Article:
Local public health experts: Colin Powell’s not part of vaccination debate
For some, the pandemic-related death of former Secretary of State Colin Powell — who was fully vaccinated against COVID-19 — is yet another example of the ineffectiveness of the coronavirus vaccines.
But local public health experts on Monday said Powell’s death has nothing to do with politics and everything to do with science.
Dr. John Swartzberg said Powell had been previously diagnosed with multiple myeloma, a malignancy of a certain type of cell that plays a key role in a person’s immune system.
“These are people who are unlikely to respond well to the vaccine if they respond at all,” Swartzberg said. “His death, as tragic as it is, has nothing to do with the vaccine and everything to do with the profound dysfunction of his immune system.”
By comparison, Swartzberg said someone with breast cancer who is not currently undergoing chemotherapy or radiation would have a much better immune response to the vaccine and is not at higher increased risk of breakthroughs. A breakthrough is when a fully-vaccinated individual contracts the virus.
COVID-19 critics often use the occurrence of breakthrough cases as proof of the ineffectiveness of the vaccine. But local health officials have repeatedly said that while breakthroughs do occur, the vaccine greatly reduces one’s chances of being hospitalized for severe COVID illness.
Officials say vaccinated individuals who have died of COVID-19 complications tend to be much older with severe underlying health issues, as well as those with a weakened immune system.
According to the latest county data, unvaccinated people are hospitalized at a rate seven times higher than those who are fully vaccinated. Officials said that during the “delta surge,” which peaked in the summer, the hospitalization rate for the unvaccinated was 14 times higher than that of vaccinated individuals.
County data shows that when adjusting for age, local unvaccinated people are over 30 times more likely to die from COVID19 than vaccinated individuals.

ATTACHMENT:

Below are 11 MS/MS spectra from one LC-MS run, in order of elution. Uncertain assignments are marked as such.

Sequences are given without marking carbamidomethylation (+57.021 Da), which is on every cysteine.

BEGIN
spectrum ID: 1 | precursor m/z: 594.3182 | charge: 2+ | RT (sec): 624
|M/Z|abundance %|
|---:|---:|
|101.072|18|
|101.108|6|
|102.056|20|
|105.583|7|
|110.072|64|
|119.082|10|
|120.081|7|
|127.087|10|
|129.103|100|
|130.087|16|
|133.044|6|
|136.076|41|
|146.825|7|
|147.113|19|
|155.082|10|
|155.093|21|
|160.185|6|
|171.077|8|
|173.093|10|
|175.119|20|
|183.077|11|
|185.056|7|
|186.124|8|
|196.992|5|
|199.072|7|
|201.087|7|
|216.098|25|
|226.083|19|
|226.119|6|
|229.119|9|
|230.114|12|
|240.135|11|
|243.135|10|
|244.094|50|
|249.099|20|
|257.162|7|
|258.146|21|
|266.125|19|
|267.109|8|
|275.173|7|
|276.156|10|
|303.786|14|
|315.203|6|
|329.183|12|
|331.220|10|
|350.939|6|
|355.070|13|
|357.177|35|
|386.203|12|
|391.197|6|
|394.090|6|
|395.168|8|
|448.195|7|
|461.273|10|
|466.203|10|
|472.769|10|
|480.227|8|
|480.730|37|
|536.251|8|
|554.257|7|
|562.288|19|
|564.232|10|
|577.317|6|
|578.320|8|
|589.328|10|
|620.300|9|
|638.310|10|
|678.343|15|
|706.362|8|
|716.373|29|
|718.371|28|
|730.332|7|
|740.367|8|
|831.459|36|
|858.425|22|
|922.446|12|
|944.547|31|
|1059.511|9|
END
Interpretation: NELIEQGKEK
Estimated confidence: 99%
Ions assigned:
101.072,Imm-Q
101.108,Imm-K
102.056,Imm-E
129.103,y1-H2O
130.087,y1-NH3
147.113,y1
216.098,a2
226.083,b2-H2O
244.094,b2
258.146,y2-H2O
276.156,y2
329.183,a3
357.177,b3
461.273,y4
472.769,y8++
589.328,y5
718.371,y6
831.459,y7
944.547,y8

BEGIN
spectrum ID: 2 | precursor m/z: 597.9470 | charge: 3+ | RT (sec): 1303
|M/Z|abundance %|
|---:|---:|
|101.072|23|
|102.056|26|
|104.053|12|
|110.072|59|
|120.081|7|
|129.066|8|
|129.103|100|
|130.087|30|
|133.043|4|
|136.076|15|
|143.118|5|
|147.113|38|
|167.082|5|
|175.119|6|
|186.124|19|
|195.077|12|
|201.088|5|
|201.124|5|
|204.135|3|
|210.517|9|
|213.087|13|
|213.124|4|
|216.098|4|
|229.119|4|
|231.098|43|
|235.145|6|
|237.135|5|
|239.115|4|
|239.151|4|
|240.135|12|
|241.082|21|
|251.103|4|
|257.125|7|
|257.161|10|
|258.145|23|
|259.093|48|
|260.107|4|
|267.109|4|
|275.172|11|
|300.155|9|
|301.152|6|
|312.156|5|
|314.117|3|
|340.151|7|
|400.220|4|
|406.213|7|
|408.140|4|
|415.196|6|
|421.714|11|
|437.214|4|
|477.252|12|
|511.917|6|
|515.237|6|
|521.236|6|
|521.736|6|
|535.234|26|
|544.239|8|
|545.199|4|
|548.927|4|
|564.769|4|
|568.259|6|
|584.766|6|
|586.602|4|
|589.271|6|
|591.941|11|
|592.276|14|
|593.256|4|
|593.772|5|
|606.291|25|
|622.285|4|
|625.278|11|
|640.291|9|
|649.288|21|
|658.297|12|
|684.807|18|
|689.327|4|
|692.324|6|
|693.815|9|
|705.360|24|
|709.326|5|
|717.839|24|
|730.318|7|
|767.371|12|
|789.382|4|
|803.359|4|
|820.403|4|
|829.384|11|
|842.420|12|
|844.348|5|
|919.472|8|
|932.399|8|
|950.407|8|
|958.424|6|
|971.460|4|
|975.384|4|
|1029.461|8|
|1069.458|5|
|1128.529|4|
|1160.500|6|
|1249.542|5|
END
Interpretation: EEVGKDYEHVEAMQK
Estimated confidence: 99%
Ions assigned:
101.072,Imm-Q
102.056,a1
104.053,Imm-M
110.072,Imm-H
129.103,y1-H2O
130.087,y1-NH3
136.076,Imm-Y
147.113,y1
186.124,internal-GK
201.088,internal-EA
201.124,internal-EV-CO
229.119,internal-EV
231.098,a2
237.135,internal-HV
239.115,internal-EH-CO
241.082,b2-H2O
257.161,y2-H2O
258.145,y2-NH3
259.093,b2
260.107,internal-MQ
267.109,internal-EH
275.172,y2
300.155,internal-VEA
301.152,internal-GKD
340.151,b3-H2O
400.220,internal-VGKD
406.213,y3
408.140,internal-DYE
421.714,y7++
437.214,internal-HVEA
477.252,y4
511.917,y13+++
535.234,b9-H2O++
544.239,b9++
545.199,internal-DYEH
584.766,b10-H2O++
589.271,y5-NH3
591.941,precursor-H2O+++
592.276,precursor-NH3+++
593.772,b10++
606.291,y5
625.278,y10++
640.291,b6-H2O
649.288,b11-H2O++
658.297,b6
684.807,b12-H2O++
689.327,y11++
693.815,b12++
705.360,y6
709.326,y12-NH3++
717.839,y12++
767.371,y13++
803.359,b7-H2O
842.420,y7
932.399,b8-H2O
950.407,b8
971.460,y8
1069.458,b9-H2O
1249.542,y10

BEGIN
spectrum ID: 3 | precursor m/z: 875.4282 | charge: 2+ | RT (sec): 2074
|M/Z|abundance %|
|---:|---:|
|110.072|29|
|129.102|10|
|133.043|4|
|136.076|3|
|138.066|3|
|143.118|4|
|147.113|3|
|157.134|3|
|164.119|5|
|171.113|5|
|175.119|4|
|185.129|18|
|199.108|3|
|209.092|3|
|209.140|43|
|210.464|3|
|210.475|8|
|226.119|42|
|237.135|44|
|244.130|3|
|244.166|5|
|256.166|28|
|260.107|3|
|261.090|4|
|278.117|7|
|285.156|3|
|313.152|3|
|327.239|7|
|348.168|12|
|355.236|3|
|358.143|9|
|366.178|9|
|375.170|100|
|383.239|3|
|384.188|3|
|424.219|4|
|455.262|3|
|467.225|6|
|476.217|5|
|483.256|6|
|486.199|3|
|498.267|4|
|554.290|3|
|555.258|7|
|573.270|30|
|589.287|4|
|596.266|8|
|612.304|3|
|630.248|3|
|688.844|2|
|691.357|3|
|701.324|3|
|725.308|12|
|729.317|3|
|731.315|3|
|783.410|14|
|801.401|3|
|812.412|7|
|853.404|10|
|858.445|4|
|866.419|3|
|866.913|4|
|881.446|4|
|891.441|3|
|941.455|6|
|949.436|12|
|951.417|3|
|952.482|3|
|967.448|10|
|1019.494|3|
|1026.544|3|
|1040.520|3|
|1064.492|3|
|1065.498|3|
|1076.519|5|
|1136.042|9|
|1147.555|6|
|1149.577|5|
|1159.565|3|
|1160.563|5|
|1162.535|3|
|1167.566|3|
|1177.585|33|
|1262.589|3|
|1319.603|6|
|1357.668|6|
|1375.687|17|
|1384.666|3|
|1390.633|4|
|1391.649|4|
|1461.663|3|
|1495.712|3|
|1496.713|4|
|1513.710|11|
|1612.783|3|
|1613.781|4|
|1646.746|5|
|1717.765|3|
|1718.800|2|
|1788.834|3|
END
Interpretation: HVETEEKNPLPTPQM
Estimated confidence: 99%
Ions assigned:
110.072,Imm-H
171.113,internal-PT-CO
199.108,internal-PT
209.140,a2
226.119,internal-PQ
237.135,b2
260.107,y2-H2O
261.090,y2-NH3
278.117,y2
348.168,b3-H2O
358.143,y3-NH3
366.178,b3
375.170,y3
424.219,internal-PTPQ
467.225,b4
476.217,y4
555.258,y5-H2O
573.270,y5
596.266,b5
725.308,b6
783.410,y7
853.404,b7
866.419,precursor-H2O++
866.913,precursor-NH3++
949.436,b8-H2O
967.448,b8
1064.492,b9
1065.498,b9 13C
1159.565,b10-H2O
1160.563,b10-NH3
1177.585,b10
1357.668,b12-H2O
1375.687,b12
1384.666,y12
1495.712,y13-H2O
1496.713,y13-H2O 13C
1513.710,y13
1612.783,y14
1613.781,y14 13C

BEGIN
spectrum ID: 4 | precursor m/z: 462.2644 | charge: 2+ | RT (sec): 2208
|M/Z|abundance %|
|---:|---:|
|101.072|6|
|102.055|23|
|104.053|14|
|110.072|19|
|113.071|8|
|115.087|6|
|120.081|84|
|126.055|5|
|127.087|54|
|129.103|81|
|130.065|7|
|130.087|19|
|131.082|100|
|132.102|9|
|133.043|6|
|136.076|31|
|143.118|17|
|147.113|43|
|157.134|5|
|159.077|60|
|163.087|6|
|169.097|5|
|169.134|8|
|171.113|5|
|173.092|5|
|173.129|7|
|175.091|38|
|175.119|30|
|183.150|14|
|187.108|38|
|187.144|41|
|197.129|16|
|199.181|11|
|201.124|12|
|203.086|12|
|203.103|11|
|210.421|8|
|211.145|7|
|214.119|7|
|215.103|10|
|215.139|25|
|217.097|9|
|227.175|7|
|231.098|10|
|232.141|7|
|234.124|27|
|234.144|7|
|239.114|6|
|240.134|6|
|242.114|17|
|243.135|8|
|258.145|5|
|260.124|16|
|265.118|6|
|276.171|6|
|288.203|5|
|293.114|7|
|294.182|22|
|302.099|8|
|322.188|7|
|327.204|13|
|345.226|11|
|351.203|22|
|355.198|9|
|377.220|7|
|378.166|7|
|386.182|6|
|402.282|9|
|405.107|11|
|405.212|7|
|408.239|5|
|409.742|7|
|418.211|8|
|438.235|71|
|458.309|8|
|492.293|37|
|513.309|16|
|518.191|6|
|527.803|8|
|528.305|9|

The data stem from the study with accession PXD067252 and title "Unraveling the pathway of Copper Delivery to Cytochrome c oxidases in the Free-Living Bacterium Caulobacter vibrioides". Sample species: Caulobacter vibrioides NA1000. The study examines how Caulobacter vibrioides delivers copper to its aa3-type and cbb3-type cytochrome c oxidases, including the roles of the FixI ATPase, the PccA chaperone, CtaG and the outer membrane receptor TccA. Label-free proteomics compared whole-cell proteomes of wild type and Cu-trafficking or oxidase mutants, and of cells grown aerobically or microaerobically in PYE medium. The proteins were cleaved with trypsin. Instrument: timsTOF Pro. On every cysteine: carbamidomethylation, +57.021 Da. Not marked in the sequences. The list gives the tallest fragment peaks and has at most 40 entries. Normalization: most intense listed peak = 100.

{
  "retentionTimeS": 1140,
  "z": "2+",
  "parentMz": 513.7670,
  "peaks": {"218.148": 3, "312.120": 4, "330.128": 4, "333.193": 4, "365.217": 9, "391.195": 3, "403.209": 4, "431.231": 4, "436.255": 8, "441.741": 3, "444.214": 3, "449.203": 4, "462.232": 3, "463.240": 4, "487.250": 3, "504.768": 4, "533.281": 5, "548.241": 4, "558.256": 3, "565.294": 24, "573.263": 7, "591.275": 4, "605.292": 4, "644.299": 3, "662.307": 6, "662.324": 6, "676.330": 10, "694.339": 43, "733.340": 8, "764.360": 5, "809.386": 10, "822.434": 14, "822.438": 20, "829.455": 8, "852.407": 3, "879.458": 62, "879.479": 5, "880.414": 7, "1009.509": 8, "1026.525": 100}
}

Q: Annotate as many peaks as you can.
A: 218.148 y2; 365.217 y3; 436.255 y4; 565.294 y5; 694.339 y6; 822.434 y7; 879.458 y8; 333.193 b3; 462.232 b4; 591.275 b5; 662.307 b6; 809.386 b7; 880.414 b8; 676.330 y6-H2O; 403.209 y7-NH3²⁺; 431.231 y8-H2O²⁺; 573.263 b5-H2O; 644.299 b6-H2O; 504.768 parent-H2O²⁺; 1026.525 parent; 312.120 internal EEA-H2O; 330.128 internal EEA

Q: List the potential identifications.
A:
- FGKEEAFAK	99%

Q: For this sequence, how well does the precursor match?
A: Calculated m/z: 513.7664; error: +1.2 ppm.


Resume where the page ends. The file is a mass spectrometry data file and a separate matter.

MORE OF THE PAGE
Dr. Sundari Mase, the county’s health officer, said that in general fully vaccinated people who have died of COVID complications probably did not gain immunity from the vaccine. “It’s as if they are unvaccinated,” she said.
Aside from those who have a weakened immune system due to a medical condition, people of advanced age also have trouble gaining immunity. “They’re just not able to mount the same immune response as a health younger person,” she said.
Mase said those with compromised immune systems include, among others, people who have undergone an organ transplant and are on medications that suppress the immune system; cancer patients undergoing chemotherapy; people with genetic disorders that effect the immune system; people who with kidney disease on dialysis; and diabetics who don’t have their disease under control
Swartzberg said those who, like Powell, are at higher risk of contracting the virus and getting severe COVID-19, the disease caused by the virus, should still get the vaccine. “But don’t count on them,” he said. “You still have to be meticulously careful … This pandemic is hard on everyone, particularly the severely immunocompromised.”
You can reach Staff Writer Martin Espinoza at 707-521-5213 or email@example.com. On Twitter @pressreno.